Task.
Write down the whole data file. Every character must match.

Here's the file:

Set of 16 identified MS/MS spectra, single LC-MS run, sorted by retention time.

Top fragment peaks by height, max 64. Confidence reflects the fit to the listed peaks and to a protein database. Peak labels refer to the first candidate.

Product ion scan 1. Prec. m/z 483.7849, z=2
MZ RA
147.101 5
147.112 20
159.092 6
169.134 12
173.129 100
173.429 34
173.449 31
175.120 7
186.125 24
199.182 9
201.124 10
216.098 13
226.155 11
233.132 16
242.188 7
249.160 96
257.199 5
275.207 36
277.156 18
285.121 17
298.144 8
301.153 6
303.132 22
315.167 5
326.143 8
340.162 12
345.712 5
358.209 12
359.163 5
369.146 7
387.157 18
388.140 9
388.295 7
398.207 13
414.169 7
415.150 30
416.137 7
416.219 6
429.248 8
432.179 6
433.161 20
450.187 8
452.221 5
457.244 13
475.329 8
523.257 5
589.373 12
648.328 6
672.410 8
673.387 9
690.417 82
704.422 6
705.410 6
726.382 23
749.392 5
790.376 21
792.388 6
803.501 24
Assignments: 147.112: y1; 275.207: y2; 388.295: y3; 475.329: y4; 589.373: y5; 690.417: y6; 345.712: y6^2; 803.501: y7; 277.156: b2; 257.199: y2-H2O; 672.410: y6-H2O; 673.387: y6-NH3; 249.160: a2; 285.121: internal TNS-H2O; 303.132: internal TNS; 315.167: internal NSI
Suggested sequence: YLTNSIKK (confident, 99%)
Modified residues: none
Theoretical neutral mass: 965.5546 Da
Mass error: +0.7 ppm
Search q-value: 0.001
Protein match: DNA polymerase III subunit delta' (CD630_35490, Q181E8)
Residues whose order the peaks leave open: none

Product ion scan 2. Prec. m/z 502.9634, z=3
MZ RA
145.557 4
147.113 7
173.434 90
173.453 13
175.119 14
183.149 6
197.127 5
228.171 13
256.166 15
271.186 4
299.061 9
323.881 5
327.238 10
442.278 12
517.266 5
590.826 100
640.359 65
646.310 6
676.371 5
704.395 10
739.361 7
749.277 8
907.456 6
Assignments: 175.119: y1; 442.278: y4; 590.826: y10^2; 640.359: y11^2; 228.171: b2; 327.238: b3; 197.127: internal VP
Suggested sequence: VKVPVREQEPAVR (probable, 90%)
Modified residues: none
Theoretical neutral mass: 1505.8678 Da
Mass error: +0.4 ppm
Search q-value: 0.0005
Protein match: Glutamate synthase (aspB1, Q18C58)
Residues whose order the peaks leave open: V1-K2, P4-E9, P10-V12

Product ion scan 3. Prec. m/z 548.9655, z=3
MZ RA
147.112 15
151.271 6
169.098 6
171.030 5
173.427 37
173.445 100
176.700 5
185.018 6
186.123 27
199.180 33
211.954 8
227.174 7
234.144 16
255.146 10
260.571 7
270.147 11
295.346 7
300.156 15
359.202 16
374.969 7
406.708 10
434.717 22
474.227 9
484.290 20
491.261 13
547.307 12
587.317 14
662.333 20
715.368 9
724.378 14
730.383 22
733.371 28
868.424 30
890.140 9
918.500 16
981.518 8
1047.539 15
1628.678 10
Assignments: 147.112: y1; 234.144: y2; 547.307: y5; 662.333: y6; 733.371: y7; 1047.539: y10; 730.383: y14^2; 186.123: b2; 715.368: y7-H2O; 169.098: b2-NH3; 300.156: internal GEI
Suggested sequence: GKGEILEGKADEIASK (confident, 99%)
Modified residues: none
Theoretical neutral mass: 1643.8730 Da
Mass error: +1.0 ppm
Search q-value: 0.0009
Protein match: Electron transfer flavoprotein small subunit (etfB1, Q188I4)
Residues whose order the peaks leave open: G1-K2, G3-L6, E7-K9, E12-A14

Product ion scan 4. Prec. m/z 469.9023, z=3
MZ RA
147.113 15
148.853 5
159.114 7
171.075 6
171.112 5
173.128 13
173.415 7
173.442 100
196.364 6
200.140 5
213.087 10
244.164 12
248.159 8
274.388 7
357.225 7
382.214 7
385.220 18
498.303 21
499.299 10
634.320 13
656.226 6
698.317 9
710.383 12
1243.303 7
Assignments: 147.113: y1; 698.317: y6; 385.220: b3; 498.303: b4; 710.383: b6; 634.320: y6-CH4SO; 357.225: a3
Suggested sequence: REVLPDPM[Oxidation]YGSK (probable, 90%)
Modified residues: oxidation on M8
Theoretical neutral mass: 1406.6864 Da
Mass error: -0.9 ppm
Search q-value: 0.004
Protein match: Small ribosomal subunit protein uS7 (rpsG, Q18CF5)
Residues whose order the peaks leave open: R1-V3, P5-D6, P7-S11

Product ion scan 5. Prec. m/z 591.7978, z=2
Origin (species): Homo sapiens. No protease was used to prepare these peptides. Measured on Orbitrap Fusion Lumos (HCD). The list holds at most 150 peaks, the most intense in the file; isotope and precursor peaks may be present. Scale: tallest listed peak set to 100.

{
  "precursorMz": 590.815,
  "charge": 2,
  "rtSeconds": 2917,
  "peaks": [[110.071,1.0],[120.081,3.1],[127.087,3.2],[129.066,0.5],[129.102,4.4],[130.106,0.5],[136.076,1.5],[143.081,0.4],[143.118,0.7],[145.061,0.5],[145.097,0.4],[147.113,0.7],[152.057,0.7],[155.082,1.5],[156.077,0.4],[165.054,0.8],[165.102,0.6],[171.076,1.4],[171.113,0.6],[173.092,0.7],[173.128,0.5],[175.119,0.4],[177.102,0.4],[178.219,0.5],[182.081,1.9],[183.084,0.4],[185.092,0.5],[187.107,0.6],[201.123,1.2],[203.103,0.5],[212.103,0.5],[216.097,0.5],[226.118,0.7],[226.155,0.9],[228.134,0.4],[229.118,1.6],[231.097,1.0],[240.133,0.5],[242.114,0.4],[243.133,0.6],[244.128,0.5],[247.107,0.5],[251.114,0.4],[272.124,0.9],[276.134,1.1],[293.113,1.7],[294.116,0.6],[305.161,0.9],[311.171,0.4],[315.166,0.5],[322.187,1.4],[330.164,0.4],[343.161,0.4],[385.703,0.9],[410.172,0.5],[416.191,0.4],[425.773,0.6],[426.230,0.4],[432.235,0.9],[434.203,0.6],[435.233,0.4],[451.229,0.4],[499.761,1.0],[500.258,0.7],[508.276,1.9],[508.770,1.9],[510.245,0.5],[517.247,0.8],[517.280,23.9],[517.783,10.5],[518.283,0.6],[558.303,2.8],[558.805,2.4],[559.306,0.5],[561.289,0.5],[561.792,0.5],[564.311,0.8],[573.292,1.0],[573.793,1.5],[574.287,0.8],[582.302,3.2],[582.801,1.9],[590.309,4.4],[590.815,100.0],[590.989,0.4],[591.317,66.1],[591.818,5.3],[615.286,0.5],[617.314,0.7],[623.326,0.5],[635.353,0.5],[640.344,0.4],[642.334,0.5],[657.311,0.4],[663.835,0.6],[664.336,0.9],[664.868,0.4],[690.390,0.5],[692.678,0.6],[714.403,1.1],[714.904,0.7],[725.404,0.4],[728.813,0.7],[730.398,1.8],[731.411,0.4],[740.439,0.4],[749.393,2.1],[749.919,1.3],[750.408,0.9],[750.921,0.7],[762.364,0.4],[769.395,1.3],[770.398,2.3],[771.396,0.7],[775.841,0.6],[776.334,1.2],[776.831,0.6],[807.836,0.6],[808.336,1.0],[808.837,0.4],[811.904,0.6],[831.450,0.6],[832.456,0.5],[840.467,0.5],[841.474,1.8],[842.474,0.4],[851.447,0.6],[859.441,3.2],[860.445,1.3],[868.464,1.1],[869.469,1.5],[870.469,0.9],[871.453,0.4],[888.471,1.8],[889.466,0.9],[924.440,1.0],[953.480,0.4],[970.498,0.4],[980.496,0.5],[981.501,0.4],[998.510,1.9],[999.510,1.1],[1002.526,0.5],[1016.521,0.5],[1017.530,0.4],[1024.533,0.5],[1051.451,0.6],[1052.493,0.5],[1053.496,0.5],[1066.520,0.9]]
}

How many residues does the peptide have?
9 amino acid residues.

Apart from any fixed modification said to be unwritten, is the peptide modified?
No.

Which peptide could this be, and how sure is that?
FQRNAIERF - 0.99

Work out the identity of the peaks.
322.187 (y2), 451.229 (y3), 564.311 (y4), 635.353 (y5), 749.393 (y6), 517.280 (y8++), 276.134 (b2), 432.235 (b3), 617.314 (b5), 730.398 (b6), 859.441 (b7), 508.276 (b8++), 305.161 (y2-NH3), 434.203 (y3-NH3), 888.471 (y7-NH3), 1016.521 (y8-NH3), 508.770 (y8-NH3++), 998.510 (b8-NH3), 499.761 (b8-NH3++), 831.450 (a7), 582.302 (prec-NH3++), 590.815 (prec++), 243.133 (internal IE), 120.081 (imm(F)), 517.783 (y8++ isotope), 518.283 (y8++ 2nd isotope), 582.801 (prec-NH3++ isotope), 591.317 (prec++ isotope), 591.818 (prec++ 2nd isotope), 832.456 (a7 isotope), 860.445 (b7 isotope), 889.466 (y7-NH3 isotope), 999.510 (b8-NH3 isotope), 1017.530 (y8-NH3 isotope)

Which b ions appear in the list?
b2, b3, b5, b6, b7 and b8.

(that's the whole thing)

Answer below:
Set of 16 identified MS/MS spectra, single LC-MS run, sorted by retention time.

Top fragment peaks by height, max 64. Confidence reflects the fit to the listed peaks and to a protein database. Peak labels refer to the first candidate.

Product ion scan 1. Prec. m/z 483.7849, z=2
MZ RA
147.101 5
147.112 20
159.092 6
169.134 12
173.129 100
173.429 34
173.449 31
175.120 7
186.125 24
199.182 9
201.124 10
216.098 13
226.155 11
233.132 16
242.188 7
249.160 96
257.199 5
275.207 36
277.156 18
285.121 17
298.144 8
301.153 6
303.132 22
315.167 5
326.143 8
340.162 12
345.712 5
358.209 12
359.163 5
369.146 7
387.157 18
388.140 9
388.295 7
398.207 13
414.169 7
415.150 30
416.137 7
416.219 6
429.248 8
432.179 6
433.161 20
450.187 8
452.221 5
457.244 13
475.329 8
523.257 5
589.373 12
648.328 6
672.410 8
673.387 9
690.417 82
704.422 6
705.410 6
726.382 23
749.392 5
790.376 21
792.388 6
803.501 24
Assignments: 147.112: y1; 275.207: y2; 388.295: y3; 475.329: y4; 589.373: y5; 690.417: y6; 345.712: y6^2; 803.501: y7; 277.156: b2; 257.199: y2-H2O; 672.410: y6-H2O; 673.387: y6-NH3; 249.160: a2; 285.121: internal TNS-H2O; 303.132: internal TNS; 315.167: internal NSI
Suggested sequence: YLTNSIKK (confident, 99%)
Modified residues: none
Theoretical neutral mass: 965.5546 Da
Mass error: +0.7 ppm
Search q-value: 0.001
Protein match: DNA polymerase III subunit delta' (CD630_35490, Q181E8)
Residues whose order the peaks leave open: none

Product ion scan 2. Prec. m/z 502.9634, z=3
MZ RA
145.557 4
147.113 7
173.434 90
173.453 13
175.119 14
183.149 6
197.127 5
228.171 13
256.166 15
271.186 4
299.061 9
323.881 5
327.238 10
442.278 12
517.266 5
590.826 100
640.359 65
646.310 6
676.371 5
704.395 10
739.361 7
749.277 8
907.456 6
Assignments: 175.119: y1; 442.278: y4; 590.826: y10^2; 640.359: y11^2; 228.171: b2; 327.238: b3; 197.127: internal VP
Suggested sequence: VKVPVREQEPAVR (probable, 90%)
Modified residues: none
Theoretical neutral mass: 1505.8678 Da
Mass error: +0.4 ppm
Search q-value: 0.0005
Protein match: Glutamate synthase (aspB1, Q18C58)
Residues whose order the peaks leave open: V1-K2, P4-E9, P10-V12

Product ion scan 3. Prec. m/z 548.9655, z=3
MZ RA
147.112 15
151.271 6
169.098 6
171.030 5
173.427 37
173.445 100
176.700 5
185.018 6
186.123 27
199.180 33
211.954 8
227.174 7
234.144 16
255.146 10
260.571 7
270.147 11
295.346 7
300.156 15
359.202 16
374.969 7
406.708 10
434.717 22
474.227 9
484.290 20
491.261 13
547.307 12
587.317 14
662.333 20
715.368 9
724.378 14
730.383 22
733.371 28
868.424 30
890.140 9
918.500 16
981.518 8
1047.539 15
1628.678 10
Assignments: 147.112: y1; 234.144: y2; 547.307: y5; 662.333: y6; 733.371: y7; 1047.539: y10; 730.383: y14^2; 186.123: b2; 715.368: y7-H2O; 169.098: b2-NH3; 300.156: internal GEI
Suggested sequence: GKGEILEGKADEIASK (confident, 99%)
Modified residues: none
Theoretical neutral mass: 1643.8730 Da
Mass error: +1.0 ppm
Search q-value: 0.0009
Protein match: Electron transfer flavoprotein small subunit (etfB1, Q188I4)
Residues whose order the peaks leave open: G1-K2, G3-L6, E7-K9, E12-A14

Product ion scan 4. Prec. m/z 469.9023, z=3
MZ RA
147.113 15
148.853 5
159.114 7
171.075 6
171.112 5
173.128 13
173.415 7
173.442 100
196.364 6
200.140 5
213.087 10
244.164 12
248.159 8
274.388 7
357.225 7
382.214 7
385.220 18
498.303 21
499.299 10
634.320 13
656.226 6
698.317 9
710.383 12
1243.303 7
Assignments: 147.113: y1; 698.317: y6; 385.220: b3; 498.303: b4; 710.383: b6; 634.320: y6-CH4SO; 357.225: a3
Suggested sequence: REVLPDPM[Oxidation]YGSK (probable, 90%)
Modified residues: oxidation on M8
Theoretical neutral mass: 1406.6864 Da
Mass error: -0.9 ppm
Search q-value: 0.004
Protein match: Small ribosomal subunit protein uS7 (rpsG, Q18CF5)
Residues whose order the peaks leave open: R1-V3, P5-D6, P7-S11

Product ion scan 5. Prec. m/z 591.7978, z=2
Origin (species): Homo sapiens. No protease was used to prepare these peptides. Measured on Orbitrap Fusion Lumos (HCD). The list holds at most 150 peaks, the most intense in the file; isotope and precursor peaks may be present. Scale: tallest listed peak set to 100.

{
  "precursorMz": 590.815,
  "charge": 2,
  "rtSeconds": 2917,
  "peaks": [[110.071,1.0],[120.081,3.1],[127.087,3.2],[129.066,0.5],[129.102,4.4],[130.106,0.5],[136.076,1.5],[143.081,0.4],[143.118,0.7],[145.061,0.5],[145.097,0.4],[147.113,0.7],[152.057,0.7],[155.082,1.5],[156.077,0.4],[165.054,0.8],[165.102,0.6],[171.076,1.4],[171.113,0.6],[173.092,0.7],[173.128,0.5],[175.119,0.4],[177.102,0.4],[178.219,0.5],[182.081,1.9],[183.084,0.4],[185.092,0.5],[187.107,0.6],[201.123,1.2],[203.103,0.5],[212.103,0.5],[216.097,0.5],[226.118,0.7],[226.155,0.9],[228.134,0.4],[229.118,1.6],[231.097,1.0],[240.133,0.5],[242.114,0.4],[243.133,0.6],[244.128,0.5],[247.107,0.5],[251.114,0.4],[272.124,0.9],[276.134,1.1],[293.113,1.7],[294.116,0.6],[305.161,0.9],[311.171,0.4],[315.166,0.5],[322.187,1.4],[330.164,0.4],[343.161,0.4],[385.703,0.9],[410.172,0.5],[416.191,0.4],[425.773,0.6],[426.230,0.4],[432.235,0.9],[434.203,0.6],[435.233,0.4],[451.229,0.4],[499.761,1.0],[500.258,0.7],[508.276,1.9],[508.770,1.9],[510.245,0.5],[517.247,0.8],[517.280,23.9],[517.783,10.5],[518.283,0.6],[558.303,2.8],[558.805,2.4],[559.306,0.5],[561.289,0.5],[561.792,0.5],[564.311,0.8],[573.292,1.0],[573.793,1.5],[574.287,0.8],[582.302,3.2],[582.801,1.9],[590.309,4.4],[590.815,100.0],[590.989,0.4],[591.317,66.1],[591.818,5.3],[615.286,0.5],[617.314,0.7],[623.326,0.5],[635.353,0.5],[640.344,0.4],[642.334,0.5],[657.311,0.4],[663.835,0.6],[664.336,0.9],[664.868,0.4],[690.390,0.5],[692.678,0.6],[714.403,1.1],[714.904,0.7],[725.404,0.4],[728.813,0.7],[730.398,1.8],[731.411,0.4],[740.439,0.4],[749.393,2.1],[749.919,1.3],[750.408,0.9],[750.921,0.7],[762.364,0.4],[769.395,1.3],[770.398,2.3],[771.396,0.7],[775.841,0.6],[776.334,1.2],[776.831,0.6],[807.836,0.6],[808.336,1.0],[808.837,0.4],[811.904,0.6],[831.450,0.6],[832.456,0.5],[840.467,0.5],[841.474,1.8],[842.474,0.4],[851.447,0.6],[859.441,3.2],[860.445,1.3],[868.464,1.1],[869.469,1.5],[870.469,0.9],[871.453,0.4],[888.471,1.8],[889.466,0.9],[924.440,1.0],[953.480,0.4],[970.498,0.4],[980.496,0.5],[981.501,0.4],[998.510,1.9],[999.510,1.1],[1002.526,0.5],[1016.521,0.5],[1017.530,0.4],[1024.533,0.5],[1051.451,0.6],[1052.493,0.5],[1053.496,0.5],[1066.520,0.9]]
}

How many residues does the peptide have?
9 amino acid residues.

Apart from any fixed modification said to be unwritten, is the peptide modified?
No.

Which peptide could this be, and how sure is that?
FQRNAIERF - 0.99

Work out the identity of the peaks.
322.187 (y2), 451.229 (y3), 564.311 (y4), 635.353 (y5), 749.393 (y6), 517.280 (y8++), 276.134 (b2), 432.235 (b3), 617.314 (b5), 730.398 (b6), 859.441 (b7), 508.276 (b8++), 305.161 (y2-NH3), 434.203 (y3-NH3), 888.471 (y7-NH3), 1016.521 (y8-NH3), 508.770 (y8-NH3++), 998.510 (b8-NH3), 499.761 (b8-NH3++), 831.450 (a7), 582.302 (prec-NH3++), 590.815 (prec++), 243.133 (internal IE), 120.081 (imm(F)), 517.783 (y8++ isotope), 518.283 (y8++ 2nd isotope), 582.801 (prec-NH3++ isotope), 591.317 (prec++ isotope), 591.818 (prec++ 2nd isotope), 832.456 (a7 isotope), 860.445 (b7 isotope), 889.466 (y7-NH3 isotope), 999.510 (b8-NH3 isotope), 1017.530 (y8-NH3 isotope)

Which b ions appear in the list?
b2, b3, b5, b6, b7 and b8.